The weaknesses of the characters are manifested in different ways. For example, you can see that Adam is seeking approval for every word he reads. How good is your own Spanish? What did it feel like to act in Spanish?

My Spanish isn’t as good as Adam’s, so I had to work there to get it. But I studied it in high school, in college, I held it. I am semi-fluent. I would have felt really nervous and insecure if Adam was supposed to be fluent.

But we liked the idea that Adam would stumble around. It was very interesting for me to act in my non-primary language. Sometimes, it was great to struggle to find the right words – literally to struggle to find it, because we are improving – and to use it as a metaphor. And then there are times where I literally can’t find the word fucking! I want to find out about it in my head. But it was a challenge for which I was fully prepared. I have come at a time in my career where I have no fear of looking stupid. I’m ready to go.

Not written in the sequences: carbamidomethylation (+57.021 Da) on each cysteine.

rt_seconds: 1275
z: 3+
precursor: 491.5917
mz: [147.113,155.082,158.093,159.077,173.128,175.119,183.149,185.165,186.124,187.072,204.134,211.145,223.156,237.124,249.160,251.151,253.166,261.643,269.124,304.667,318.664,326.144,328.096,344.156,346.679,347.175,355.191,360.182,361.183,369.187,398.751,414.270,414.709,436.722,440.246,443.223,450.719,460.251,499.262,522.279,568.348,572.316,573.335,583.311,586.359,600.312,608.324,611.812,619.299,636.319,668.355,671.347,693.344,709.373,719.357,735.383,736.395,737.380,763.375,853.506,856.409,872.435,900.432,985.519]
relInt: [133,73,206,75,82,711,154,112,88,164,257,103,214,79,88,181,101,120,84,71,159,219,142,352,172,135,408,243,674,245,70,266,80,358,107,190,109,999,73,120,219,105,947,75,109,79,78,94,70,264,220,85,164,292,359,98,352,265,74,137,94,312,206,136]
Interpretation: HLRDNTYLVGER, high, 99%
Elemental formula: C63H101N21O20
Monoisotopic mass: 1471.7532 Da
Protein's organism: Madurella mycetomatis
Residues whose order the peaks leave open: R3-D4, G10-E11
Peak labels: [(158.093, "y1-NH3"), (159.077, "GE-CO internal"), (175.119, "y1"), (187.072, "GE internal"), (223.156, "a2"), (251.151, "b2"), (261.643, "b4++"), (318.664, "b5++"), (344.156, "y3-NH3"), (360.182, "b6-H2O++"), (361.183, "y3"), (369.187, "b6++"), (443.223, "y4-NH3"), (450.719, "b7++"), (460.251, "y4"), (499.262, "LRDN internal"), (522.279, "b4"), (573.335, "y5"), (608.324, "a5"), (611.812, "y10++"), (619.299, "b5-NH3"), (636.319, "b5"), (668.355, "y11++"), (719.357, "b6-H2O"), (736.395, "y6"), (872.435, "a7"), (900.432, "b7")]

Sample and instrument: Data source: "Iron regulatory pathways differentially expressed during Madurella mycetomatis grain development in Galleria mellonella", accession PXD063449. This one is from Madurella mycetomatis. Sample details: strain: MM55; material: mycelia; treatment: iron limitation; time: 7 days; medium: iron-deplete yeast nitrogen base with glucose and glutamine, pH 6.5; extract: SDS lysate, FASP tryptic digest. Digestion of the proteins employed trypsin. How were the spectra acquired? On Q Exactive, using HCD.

Another interesting element is when you flip through the language. For example, when Adam tries to express embarrassment and says, “Estoy Embarajado,” which actually means “I’m pregnant,” he says in English, “Why are you laughing at me?” Talk to me in those moments.

When you’re making a movie like “Language Lessons,” you need to be aware of the limits. We only had one cinematic shot each, and you look at it. Right now [on this Zoom screen]. Similarly, when it comes to editorials, there is only so much we can do: either big pictures or small pictures. When they slip into Spanish or English, it was another dramatic tool we could use to create variations and descriptive deviations. Surprise the audience, hold their toes. And express insecurity or confidence. We have tried to use it for different effects at different times. It was fun to make a movie where you only had six of your tricks, where your normal movie got you about 150. It was a practice to work with an extreme. And I thank you for the language, because we spent some time, when he had to answer in English. [or] Spanish?